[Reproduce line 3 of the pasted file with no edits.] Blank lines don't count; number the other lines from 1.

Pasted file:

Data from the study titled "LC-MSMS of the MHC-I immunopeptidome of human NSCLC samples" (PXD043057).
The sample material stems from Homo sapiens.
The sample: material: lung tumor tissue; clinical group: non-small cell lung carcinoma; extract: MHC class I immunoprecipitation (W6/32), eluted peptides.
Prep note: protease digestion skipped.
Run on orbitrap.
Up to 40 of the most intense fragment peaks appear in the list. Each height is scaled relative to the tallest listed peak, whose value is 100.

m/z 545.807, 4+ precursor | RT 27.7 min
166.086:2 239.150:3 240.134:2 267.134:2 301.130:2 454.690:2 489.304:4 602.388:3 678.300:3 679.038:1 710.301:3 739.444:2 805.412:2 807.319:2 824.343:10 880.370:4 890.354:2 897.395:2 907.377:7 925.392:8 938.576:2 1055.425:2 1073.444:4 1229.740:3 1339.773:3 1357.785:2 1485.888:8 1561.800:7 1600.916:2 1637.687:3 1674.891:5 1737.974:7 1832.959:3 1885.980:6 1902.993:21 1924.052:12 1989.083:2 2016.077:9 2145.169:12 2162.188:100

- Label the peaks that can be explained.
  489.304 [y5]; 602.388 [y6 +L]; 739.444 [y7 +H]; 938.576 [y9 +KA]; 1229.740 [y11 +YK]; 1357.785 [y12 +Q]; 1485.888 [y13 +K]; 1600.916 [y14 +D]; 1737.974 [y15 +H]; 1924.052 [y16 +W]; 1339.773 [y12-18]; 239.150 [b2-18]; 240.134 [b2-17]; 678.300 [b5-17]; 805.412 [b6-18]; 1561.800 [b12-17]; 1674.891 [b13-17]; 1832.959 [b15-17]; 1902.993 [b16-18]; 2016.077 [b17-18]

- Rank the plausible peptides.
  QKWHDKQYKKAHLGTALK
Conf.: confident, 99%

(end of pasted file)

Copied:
The sample: material: lung tumor tissue; clinical group: non-small cell lung carcinoma; extract: MHC class I immunoprecipitation (W6/32), eluted peptides.